Many programs in Windows add themselves to system startup when you install them, allowing them to automatically start up when you boot your computer. You can also have other programs automatically start and files and folders automatically open when Windows starts.
There are many tools out there for taking screenshots in Windows. However, it’s not necessary to install a third party application for this purpose. The Snipping Tool, included in Windows Vista and later, allows you to take various types of screenshots and edit and annotate them.
One of the most common steps when troubleshooting a PC is to boot into safe mode. For a long time this has been achieved by pressing the F8 key, this all changes with Windows 8 and its Automatic Repair mode. But what if we want Safe Mode?
Would you like to know how many days old are you today? Can you tell what will be the date 78 days from now? How many days are left till Christmas? How many days have passed since your last birthday? All these questions have their answers hidden within Windows! Curious? Keep reading to see how you can answer these questions in an instant using Windows’ built-in utility called ‘Calculator.’
We’ve always been told that backing up our data is a good idea. Well, that same concept can extend to email as well. You may want to archive your email every so often, such as monthly, quarterly, or even yearly.
Flushing your DNS cache can be a useful tool to resolve any host connection errors that you may experience with Google Chrome or other browsers. It is very simple to do and can be done directly in Chrome or from an Elevated Command Prompt window in Windows 7 or 8.
A free OneDrive account provides 15 GB of online storage and allows you to access files from multiple devices, such as a PC, a smartphone, and a tablet. You can easily copy files to your OneDrive account using the Send To menu in Windows Explorer.
Normally, the command prompt can be opened as a regular user to run commands that don’t require administrative rights. However, if you need to run a command that requires administrative rights, you must open the command prompt window as administrator.
Windows 8 has a new layer of security that builds in the SmartScreen filter from Internet Explorer right into Windows itself. If you don’t like that idea, here’s how to disable it.
Did you have someone else set up the wireless network in your house, and can’t for the life of you remember the password? If so read on to see how you may still be able to recover it.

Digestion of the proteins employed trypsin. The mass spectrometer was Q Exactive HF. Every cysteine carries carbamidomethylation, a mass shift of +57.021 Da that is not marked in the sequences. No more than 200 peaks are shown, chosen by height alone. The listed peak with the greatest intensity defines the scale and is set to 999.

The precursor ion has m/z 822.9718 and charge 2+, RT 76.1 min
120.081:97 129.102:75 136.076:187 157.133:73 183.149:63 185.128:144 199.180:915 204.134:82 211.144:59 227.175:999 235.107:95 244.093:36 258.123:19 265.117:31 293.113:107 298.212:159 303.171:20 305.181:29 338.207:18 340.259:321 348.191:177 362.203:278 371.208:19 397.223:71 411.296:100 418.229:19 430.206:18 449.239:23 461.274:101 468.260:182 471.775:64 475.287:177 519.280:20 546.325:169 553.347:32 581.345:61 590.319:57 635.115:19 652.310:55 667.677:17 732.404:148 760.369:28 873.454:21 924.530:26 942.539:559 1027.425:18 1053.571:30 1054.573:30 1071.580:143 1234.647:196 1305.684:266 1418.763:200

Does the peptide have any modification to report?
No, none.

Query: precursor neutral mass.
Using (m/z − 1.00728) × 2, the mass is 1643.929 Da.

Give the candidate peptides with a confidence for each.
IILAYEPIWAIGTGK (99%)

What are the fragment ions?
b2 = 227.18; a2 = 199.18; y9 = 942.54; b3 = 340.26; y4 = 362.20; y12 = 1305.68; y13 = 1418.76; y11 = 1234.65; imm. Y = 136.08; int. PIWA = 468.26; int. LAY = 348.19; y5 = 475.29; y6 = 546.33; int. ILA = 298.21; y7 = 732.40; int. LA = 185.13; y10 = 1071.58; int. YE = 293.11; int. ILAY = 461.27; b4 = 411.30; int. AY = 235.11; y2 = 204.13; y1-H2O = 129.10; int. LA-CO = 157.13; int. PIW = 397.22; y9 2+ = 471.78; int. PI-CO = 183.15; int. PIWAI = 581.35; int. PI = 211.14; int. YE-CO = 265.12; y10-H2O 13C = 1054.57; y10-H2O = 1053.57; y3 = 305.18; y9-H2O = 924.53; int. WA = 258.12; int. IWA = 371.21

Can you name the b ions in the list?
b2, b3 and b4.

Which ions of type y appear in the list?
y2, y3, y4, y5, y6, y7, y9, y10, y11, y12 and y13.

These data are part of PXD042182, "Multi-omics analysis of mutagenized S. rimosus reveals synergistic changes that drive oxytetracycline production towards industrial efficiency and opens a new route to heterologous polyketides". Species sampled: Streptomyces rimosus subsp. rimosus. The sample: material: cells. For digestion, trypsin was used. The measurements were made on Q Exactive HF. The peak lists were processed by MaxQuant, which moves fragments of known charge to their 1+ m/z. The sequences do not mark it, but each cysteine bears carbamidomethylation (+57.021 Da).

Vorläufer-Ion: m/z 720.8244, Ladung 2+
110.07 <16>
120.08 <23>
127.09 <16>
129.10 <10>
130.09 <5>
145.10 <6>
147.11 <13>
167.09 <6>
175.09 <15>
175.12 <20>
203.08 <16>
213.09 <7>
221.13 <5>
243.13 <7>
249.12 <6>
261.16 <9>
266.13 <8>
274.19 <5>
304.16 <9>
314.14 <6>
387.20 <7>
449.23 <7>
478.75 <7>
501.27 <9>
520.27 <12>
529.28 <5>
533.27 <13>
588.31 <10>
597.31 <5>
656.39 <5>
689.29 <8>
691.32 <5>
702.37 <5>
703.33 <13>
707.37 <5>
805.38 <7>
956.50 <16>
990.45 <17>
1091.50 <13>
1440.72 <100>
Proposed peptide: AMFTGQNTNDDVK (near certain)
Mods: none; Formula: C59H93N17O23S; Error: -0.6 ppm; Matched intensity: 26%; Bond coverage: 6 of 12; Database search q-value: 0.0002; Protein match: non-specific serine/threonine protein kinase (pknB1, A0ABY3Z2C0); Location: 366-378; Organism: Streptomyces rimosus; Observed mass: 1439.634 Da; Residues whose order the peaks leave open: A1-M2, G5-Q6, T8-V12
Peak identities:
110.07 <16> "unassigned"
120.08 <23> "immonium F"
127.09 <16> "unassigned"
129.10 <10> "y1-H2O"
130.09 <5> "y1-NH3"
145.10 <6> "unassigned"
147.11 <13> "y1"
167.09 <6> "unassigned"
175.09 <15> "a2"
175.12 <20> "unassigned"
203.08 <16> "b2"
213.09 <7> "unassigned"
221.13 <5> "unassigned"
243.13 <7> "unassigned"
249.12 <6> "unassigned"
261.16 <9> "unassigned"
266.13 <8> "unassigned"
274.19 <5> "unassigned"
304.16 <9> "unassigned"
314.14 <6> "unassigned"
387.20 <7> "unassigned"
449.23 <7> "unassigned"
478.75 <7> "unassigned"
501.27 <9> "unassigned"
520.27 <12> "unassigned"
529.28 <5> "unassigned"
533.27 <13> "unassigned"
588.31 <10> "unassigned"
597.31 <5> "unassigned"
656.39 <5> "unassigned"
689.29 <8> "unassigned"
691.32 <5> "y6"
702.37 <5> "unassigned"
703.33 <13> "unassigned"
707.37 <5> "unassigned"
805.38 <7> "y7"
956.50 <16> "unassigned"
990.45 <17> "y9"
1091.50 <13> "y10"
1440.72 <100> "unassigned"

With the old Windows Start menu, you could add the Control Panel as a menu or a drop-down list. With Windows 8, you can pin the Control Panel to the Start Screen and taskbar but first you need to know where it is.
Windows Defender replaces Microsoft Security Essentials in Windows 8, but it does not include the ability to quickly right-click folders and scan them. However, you can add this option yourself with a quick registry hack.
Windows 8 installs applications to your C:\ drive by default, but you may want to change where Windows 8 stores these apps. For example, you could install them to an SD card or secondary hard drive.
Modern Windows 8 Apps such as the Xbox Music, Xbox Video, and Photos apps can only display content stored in your libraries. You may want to store media files on an SD card or USB drive, but Windows stops you.
Password protecting access to Windows user accounts is now the norm, and a variety of other devices – mobiles and tablets, for example – offer other security features such as PIN protection and facial recognition unlocking. Windows 8 enables you to protect your account with a picture password; but is it a good move?
Windows has the built-in ability to function as VPN server, although this option is hidden. This trick works on both Windows 7 and Windows 8. The server uses the point-to-point tunneling protocol (PPTP.)
Windows 8 shows desktop application shortcuts on its Start screen, but these shortcuts look out of place in the new, tile-based interface. However, there is a way to spruce up your Start screen with detailed tile icons for your desktop applications.
Windows 8’s lock screen is very at home on a tablet, but it can also be used on laptops and desktops. The lock screen is not just a background image – it contains widgets that display quick notifications.
Windows 8’s lock screen is at home on a tablet, but it just adds an additional key press to the login process on a desktop or laptop. You can disable the lock screen with a quick registry hack.
Windows 8 encourages you to set up a separate user account for everyone who uses the computer. However, you might want to buy an app – such as Angry Birds – and allow other people to use it.
Modern-style apps in Windows 8 need a screen resolution of at least 1024×768. Unfortunately, many netbooks have a 1024×600 resolution. If you have a netbook, there’s a chance you can bypass this limitation and run modern apps anyway.
We’ve covered virtual private networks and when you might want to use them before. Connecting to a VPN is easy, as Windows and most other operating systems offer built-in VPN support.
Windows 8 no longer includes the Windows Classic theme, which hasn’t been the default theme since Windows 2000. If you don’t like Windows 8’s bright colors, you can get classic-style themes for your Windows 8 desktop – or create your own.
The Professional edition of Windows 8 comes with “downgrade rights.” If you’re not happy with Windows 8 on a new computer, you can downgrade it to Windows 7 for free – as long as you have Windows 8 Pro.
Windows 8 no longer comes with Windows Media Center by default. To get it, you can upgrade to Windows 8 Pro and purchase the Media Center Pack. It’s free until January 31, 2013, but this will soon be even pricier.